Why Artist Managers Are Taking Center Stage
The evolving music industry is turning top managers into moguls—operating across media, tech and consumer brands
(This article was previously published on Cuepoint, Medium’s music magazine, in January 2015.)
The evolution of the music industry is putting greater power into the hands of top artist managers and transforming their firms—traditionally very small, behind-the-scenes operations—into miniature conglomerates operating across media, tech, and consumer brands.
The root of this transformation is the broader shift in power from labels to artists, and thus to artists’ management teams. The internet empowers artists with the ability to directly engage fans and distribute digital content on their own, a dynamic that has made record labels—whose deals usually give them the majority of an artist’s music revenue—increasingly less necessary for building a national, or even international, audience.
The whole EDM genre, which has been on fire over the last few years, has thrived largely without major labels or radio. In hip-hop, Macklemore & Ryan Lewis (with manager/agent Zach Quillen) built a passionate fan base locally and online, leveraged that to run their own (profitable) tour, reinvested earnings to self-finance the production of the The Heist, and then went to labels only later with the negotiating power to strike a la carte physical distribution and marketing deals.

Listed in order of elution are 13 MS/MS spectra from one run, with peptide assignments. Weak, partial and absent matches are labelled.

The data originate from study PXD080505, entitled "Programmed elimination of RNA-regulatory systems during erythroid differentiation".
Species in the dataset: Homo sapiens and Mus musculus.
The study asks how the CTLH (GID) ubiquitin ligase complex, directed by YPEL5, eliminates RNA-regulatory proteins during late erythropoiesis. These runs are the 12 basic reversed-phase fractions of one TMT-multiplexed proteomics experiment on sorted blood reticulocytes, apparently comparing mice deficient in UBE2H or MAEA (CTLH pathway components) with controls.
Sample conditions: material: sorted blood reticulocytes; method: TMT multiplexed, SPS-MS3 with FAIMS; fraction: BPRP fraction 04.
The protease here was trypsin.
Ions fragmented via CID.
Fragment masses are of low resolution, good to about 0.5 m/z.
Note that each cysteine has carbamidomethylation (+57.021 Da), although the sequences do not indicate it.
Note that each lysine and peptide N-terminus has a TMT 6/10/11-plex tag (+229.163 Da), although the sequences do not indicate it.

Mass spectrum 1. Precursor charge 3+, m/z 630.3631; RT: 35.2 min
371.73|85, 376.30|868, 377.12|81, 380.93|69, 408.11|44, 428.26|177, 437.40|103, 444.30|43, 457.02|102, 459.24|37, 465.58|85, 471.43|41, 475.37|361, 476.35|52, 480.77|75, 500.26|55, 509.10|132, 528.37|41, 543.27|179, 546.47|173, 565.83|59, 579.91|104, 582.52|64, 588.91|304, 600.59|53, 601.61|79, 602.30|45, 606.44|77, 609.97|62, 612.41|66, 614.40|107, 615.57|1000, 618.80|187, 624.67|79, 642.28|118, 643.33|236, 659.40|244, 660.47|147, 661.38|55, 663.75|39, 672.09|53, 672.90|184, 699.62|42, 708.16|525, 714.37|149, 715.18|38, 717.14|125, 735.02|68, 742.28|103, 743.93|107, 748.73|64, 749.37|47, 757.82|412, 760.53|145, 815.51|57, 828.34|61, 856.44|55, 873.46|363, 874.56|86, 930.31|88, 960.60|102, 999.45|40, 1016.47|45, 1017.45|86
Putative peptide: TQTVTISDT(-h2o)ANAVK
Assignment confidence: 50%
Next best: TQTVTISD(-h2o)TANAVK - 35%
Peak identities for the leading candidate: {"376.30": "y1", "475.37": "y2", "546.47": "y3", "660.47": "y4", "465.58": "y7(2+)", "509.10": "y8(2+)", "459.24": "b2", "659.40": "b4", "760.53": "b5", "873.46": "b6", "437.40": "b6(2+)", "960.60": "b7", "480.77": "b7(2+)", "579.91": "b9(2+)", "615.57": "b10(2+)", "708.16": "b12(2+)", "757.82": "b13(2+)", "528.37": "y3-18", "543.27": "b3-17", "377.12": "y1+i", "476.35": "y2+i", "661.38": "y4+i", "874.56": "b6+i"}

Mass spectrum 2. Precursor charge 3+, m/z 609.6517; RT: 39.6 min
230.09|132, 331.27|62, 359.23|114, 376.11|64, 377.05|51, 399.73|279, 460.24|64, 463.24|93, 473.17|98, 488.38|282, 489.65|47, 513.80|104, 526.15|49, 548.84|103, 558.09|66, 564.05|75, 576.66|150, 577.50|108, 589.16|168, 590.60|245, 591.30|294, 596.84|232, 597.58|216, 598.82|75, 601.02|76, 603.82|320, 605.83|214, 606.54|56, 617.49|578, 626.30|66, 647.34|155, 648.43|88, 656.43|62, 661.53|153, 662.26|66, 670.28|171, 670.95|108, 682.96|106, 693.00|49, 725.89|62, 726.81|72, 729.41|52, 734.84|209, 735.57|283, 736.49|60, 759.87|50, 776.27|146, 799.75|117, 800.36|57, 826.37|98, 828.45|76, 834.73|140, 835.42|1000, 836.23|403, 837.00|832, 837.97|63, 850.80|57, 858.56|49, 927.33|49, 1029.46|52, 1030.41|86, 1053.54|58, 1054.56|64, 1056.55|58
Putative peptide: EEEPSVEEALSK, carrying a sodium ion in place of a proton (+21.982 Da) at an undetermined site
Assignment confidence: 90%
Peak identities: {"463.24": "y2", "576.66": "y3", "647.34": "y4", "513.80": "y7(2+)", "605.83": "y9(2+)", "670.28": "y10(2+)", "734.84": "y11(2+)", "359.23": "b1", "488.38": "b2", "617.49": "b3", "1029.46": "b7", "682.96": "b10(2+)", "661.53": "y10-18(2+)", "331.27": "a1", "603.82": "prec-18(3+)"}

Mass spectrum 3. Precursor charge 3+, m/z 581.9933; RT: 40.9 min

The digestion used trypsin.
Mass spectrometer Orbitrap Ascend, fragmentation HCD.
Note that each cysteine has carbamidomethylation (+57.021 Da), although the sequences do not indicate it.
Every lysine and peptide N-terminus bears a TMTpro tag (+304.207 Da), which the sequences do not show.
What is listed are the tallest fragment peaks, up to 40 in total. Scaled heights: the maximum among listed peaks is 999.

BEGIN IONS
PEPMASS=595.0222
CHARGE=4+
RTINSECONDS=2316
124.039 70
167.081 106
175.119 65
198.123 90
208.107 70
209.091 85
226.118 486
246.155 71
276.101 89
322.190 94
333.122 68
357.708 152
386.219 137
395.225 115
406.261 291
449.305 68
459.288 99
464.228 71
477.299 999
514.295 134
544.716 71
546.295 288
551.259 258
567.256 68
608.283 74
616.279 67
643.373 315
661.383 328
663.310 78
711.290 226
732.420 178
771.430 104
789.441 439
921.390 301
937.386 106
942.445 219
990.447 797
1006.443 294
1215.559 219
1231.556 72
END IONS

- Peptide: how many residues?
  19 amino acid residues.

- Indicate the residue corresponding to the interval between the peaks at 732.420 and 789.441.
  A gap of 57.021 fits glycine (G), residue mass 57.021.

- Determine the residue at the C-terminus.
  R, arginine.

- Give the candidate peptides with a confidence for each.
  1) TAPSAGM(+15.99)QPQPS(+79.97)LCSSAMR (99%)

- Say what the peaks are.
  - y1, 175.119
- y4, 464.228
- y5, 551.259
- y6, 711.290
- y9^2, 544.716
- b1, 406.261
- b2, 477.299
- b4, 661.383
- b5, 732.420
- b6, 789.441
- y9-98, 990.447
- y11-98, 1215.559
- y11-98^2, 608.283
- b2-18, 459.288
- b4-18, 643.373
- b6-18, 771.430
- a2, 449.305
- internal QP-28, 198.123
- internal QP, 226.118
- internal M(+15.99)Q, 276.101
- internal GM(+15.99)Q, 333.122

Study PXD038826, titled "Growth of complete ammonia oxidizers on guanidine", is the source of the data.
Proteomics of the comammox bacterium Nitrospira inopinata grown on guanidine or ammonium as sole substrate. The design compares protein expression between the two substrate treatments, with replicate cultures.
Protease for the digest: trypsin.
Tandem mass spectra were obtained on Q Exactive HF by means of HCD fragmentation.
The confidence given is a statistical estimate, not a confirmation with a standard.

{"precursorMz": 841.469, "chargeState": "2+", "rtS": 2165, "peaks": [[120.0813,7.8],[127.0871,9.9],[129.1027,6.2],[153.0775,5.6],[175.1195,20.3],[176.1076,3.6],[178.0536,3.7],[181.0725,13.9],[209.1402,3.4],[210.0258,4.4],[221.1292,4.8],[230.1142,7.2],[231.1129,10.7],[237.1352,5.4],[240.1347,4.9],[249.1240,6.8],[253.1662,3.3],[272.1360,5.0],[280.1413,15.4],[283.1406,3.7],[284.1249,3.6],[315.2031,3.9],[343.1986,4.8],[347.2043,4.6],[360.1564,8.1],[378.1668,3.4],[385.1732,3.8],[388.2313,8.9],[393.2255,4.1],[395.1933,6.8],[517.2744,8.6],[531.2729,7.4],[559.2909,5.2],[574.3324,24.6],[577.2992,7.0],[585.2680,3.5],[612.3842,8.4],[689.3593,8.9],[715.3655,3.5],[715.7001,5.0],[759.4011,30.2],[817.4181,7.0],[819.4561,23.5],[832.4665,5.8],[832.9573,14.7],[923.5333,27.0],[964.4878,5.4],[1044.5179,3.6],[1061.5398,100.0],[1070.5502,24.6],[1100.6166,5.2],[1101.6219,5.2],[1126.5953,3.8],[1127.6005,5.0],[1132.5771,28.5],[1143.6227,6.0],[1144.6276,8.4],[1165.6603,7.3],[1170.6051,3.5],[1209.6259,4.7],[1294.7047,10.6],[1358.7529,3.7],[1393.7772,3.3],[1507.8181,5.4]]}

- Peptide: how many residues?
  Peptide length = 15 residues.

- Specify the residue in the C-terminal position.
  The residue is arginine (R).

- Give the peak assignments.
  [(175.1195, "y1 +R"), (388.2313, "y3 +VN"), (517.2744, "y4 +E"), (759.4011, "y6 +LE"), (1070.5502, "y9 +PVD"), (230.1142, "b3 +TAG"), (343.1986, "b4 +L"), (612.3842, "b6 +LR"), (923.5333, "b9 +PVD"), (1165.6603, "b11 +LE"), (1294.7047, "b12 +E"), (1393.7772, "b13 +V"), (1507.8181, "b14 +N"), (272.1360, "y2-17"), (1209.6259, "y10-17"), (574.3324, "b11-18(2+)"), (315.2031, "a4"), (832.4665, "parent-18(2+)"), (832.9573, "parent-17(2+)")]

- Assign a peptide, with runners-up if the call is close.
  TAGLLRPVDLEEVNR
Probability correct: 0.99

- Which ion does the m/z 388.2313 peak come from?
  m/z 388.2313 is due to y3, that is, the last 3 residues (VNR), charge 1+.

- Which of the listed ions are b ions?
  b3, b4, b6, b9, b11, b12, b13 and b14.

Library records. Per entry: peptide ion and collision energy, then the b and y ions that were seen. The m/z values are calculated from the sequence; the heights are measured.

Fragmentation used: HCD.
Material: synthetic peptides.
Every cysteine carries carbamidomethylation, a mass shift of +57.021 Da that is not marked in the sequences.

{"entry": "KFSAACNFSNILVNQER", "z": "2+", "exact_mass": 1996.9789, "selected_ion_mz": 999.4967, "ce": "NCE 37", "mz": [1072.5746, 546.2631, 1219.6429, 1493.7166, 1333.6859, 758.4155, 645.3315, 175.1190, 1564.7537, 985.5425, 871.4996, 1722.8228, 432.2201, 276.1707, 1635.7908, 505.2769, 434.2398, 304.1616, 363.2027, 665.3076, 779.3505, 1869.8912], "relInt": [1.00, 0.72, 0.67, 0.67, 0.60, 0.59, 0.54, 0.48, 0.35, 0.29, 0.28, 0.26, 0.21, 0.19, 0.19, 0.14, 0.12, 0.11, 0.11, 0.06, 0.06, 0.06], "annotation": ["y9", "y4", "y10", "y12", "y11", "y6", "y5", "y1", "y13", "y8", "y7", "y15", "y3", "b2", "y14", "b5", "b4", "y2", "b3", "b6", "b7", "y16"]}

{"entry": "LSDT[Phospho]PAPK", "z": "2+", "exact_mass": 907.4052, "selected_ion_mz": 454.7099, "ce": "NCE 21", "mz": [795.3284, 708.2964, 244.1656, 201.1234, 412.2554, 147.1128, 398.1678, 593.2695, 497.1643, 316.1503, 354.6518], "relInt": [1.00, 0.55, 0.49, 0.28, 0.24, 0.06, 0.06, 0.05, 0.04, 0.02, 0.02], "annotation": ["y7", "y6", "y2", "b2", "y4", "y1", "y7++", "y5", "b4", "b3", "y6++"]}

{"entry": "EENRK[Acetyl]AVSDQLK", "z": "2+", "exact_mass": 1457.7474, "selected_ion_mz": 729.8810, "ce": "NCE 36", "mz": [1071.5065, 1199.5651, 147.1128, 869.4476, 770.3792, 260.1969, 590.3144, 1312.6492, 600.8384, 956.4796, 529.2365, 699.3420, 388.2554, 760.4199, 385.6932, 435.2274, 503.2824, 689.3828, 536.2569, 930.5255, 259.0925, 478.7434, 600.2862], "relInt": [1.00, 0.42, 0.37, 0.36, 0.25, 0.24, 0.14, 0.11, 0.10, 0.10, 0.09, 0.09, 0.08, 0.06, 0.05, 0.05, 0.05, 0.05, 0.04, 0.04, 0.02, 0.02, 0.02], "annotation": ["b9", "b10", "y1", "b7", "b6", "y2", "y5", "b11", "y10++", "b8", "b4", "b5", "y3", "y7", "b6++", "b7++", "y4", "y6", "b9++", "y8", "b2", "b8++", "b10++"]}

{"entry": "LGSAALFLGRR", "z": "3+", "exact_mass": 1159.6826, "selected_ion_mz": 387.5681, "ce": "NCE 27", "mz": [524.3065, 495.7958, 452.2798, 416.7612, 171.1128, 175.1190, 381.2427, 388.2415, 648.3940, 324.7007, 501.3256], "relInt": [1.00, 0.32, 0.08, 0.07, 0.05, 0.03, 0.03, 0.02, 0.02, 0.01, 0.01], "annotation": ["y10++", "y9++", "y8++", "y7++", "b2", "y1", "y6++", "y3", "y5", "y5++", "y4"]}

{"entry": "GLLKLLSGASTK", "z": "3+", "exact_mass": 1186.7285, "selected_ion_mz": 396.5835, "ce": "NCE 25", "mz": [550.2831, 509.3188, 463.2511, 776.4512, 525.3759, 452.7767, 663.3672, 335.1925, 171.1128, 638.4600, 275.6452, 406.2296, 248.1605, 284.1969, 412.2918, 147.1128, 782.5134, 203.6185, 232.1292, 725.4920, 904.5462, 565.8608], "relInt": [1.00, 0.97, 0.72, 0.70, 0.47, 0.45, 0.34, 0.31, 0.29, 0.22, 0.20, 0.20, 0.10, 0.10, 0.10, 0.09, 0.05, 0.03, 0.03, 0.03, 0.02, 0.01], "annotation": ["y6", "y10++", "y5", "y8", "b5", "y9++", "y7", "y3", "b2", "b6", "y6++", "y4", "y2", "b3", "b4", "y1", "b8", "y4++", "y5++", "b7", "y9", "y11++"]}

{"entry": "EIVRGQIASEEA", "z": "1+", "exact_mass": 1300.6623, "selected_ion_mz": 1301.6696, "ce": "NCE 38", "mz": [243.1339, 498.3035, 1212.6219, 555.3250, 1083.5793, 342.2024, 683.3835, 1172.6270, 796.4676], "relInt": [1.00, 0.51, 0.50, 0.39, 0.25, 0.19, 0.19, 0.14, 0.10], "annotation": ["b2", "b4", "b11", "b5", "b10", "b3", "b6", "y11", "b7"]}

Even in the more common arrangement of taking a traditional record deal—which remains the norm and likely will for many years—top artists and their managers have been faced with an increasing hand-off of responsibilities as the labels downsize their investment in developing artists (mainly because they themselves are tight on money). Management firms, talent agencies, and publishers are in response expanding to handle many functions that were traditionally label services.
As a result of both trends, power is shifting into the hands of artist managers and their teams, who are at the helm of an artist’s whole operation as a business… which keeps expanding in scope.
Artists as Diversified Brands
An artist manager’s job description nowadays goes far beyond merely coordinating a musical career.
This is partly by force and partly to take advantage of new opportunities. Although there’s some optimism for earnings from streaming services to improve as their use becomes ubiquitous, revenue from songs themselves is no longer very significant in comparison to how popular the songs are and what album sales would have once brought in at that rate.
Music (and social media presence) is the heart and soul of who an artist is and where they devote their time, but its function from a business lens is just the starting point. It fuels a brand and loyal audience that are then leveraged for complementary ventures with more meaningful money-making potential.